Another day, another study that finds no effect on consumer choices when mandatory calorie information is posted:
But the latest study from one fast food restaurant chain in Washington state found that the calorie counts did not make any difference in purchases that people made.
“I was surprised that we found basically absolutely nothing,” says Eric Finkelstein, a professor of health services research at Duke-National University of Singapore of his negative results. He found that even after the Taco Time food chain added the caloric information to their menus, consumers continued to chose the same items they had prior to the labeling.
One of the reasons hypothesized for the finding:
One factor confounding the impact of the calorie labeling may have been a logo that the taco restaurant chain Finkelstein studied used to highlight healthier choices. With that designation already in place, he says, the addition of the calories might not have made much difference in people’s assessment of better-for-them foods.
I hate to say I told you so, but I did sort of tell you so:
The alternative is not zero information. Chain restaurants are already responding to consumer demand for nutritional information without mandated displays. Many have been making it available on their websites or in literature within the restaurant, readily accessible for interested consumers. Some, like Subway, tout the healthiness of their menu and prominently advertise it. Others, like Hardee’s/Carl’s Jr., flaunt their excess. In between are hundreds of other restaurants that highlight their healthier offerings or entrées that comply with popular diets. There’s no compelling reason to think that the trend toward greater transparency won’t continue or that this multiplicity of approaches is somehow inferior to the single right way dictated by local government.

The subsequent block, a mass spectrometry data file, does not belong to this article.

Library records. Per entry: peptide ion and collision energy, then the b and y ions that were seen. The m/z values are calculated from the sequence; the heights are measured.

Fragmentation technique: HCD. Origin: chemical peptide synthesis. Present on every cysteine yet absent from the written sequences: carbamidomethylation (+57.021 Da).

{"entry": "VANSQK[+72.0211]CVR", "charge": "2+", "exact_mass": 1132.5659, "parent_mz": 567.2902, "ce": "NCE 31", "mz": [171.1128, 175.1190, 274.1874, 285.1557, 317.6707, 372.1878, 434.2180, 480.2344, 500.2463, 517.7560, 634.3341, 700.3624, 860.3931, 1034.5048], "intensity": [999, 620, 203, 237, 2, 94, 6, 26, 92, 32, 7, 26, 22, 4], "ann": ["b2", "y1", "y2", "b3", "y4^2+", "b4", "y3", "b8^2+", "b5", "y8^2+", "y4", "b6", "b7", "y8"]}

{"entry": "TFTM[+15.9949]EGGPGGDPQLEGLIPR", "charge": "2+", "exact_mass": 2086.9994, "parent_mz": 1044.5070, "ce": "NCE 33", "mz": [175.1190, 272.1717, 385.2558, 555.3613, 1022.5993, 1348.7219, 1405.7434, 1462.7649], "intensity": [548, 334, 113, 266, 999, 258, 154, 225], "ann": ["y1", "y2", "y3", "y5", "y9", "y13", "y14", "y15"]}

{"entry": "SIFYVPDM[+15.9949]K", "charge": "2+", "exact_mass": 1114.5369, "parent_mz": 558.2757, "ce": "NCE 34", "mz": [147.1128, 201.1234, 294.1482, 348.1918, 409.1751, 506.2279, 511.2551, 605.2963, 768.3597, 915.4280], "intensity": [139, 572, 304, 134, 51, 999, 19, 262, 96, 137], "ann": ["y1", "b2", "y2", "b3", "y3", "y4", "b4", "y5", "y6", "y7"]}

Given the lack of evidence that mandatory calorie labeling has any effect, the federal government should have refrained from imposing the costs of the mandate onto chains across the country.
Update: As long as we’re talking Taco Time, I should link to this thorough take down of a Taco Time owner’s claim that the chain’s tacos stand up to those of quality local taquerias and taco carts. Spoiler: Taco Time does not come out on top.